Long before that fear gripped her, Tulisa grew up aware of and often submerged in the musical and theatrical atmosphere of the elder members of her family. As we have seen, her grandfather sang Irish folk songs to her. She also often heard the sound of 1940s American music and it was this that began to inform both her interest in becoming a vocalist and, ultimately, her vocal style. 'I don't really listen to it any more but I'm sure that some of my vocal sound probably comes from training my voice from young to 40s music so it has that powerful vibe to it,' she later said. Many of Britain's recently successful female singers grew up listening to the music that influenced their sound. Adele, for instance, heard the sounds of Ella Fitzgerald, Nina Simone, Louis Armstrong and Bob Dylan as a child. As for the late, great Amy Winehouse, both sides of her family are steeped in music for generations, so the sounds of jazz and blues were the soundtrack to her formative years as well. The soundtrack of one's youth clearly has an effect. As Tulisa said in one of the first interviews N-Dubz ever gave: 'I didn't get no [vocal] training, I must have grown up listening to music.'
Music brought Tulisa moments of happiness that she needed as her mother's mental health issues increasingly became part of her life. She will always remember the terrifying day when she was just five years of age and she watched her mother taken away to a hospital to be sectioned. Now, she understands what happened and also the seriousness of someone being placed under psychiatric care, but at the time she only knew something very upsetting had happened. 'My parents were arguing and I remember the police and ambulance lights flashing outside as my mum was taken away to the Royal Free Hospital in Hampstead, North London,' she told the Daily Mail, looking back. 'I knew something was wrong because everyone around me was upset but I didn't understand what was actually going on.'
The trauma continued when Tulisa next saw her mother, and realised afresh that there was something seriously wrong with her. However, within weeks of that visit it seemed that everything was rosy again. 'I visited her in hospital and she seemed distant, not like my mum at all,' said Tulisa. 'But she came back home after a few weeks and life seemed to get back to normal.' It did not seem that way for long. Soon, Ann's mental health issues began to cause problems for the family again. It was claimed that, for instance, Plato once found Ann trying to feed young Tulisa raw eggs. Tulisa was reportedly sitting at the table saying, 'Please, Mummy, don't. They're raw.' The danger of this moment is clear, but it would soon be upstaged by ever more terrifying turns of events. Tulisa, as an only child, began to feel 'suffocated' in the family home due to the issues and would go on to behave troublingly, even resorting to self-harm.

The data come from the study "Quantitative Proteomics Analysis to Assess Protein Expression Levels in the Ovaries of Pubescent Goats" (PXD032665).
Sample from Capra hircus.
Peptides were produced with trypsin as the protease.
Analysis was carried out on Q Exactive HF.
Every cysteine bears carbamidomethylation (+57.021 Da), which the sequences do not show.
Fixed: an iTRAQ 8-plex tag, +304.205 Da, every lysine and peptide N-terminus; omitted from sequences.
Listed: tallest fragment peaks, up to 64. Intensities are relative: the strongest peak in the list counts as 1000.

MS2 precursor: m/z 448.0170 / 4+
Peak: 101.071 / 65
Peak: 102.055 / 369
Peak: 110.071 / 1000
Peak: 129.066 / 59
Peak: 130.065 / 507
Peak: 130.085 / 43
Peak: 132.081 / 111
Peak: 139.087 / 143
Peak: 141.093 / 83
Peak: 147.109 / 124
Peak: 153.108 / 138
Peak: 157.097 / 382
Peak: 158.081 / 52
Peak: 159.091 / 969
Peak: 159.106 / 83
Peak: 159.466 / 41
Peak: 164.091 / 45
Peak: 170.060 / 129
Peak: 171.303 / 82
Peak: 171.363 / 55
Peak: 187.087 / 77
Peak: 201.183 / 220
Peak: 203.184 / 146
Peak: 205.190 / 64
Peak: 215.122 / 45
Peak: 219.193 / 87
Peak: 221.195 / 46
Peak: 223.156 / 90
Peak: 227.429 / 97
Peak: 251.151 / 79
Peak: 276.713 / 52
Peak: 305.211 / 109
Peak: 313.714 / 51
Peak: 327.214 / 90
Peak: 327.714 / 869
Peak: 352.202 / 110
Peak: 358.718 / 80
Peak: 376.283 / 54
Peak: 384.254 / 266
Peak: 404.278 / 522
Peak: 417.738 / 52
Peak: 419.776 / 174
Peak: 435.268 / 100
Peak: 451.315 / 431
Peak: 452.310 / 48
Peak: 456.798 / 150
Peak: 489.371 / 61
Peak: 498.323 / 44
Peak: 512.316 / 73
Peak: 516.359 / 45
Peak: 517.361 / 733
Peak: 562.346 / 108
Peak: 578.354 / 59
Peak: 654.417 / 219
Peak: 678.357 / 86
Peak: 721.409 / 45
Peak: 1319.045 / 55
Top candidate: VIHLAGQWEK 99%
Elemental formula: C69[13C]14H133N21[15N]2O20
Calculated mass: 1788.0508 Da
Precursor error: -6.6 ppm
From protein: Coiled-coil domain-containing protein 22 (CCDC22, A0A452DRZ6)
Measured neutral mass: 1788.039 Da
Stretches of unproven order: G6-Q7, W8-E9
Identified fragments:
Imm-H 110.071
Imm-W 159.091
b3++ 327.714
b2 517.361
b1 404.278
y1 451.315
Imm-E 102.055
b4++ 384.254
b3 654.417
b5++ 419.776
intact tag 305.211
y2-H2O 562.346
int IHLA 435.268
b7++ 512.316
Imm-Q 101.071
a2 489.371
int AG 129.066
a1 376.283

The problems underlying this were both serious and deep-rooted. Ann had been suffering from a schizoaffective disorder since before Tulisa's birth. Its symptoms are a cruel combination of those of schizophrenia and bipolar disorder: hallucinations, delusions and wild mood swings from the pits of despair to manic elation. In Ann's case, she would have what Tulisa has described as 'episodes'. They would, she wrote, 'bubble up during the year and she'd have to go into hospital for one to four months'. The episodes included her hearing voices, severe mood swings, periods of intense paranoia and potent emotions. Naturally, Ann's condition was an enormous strain on Tulisa throughout her childhood; at times it made life almost unbearable for her. She tried to be as loving and supportive as she could, but as she wrote it was extremely 'hard watching her suffer'. Even while discussing this most upsetting of issues, she is keen to emphasise that her mother is 'a beautiful, kind person' and her 'idol'. Ann's older sister – and former Jeep co-member – Louise sometimes stepped in to help, inviting Tulisa to go and stay with her when the going got tough. One such intervention was key, as we shall see.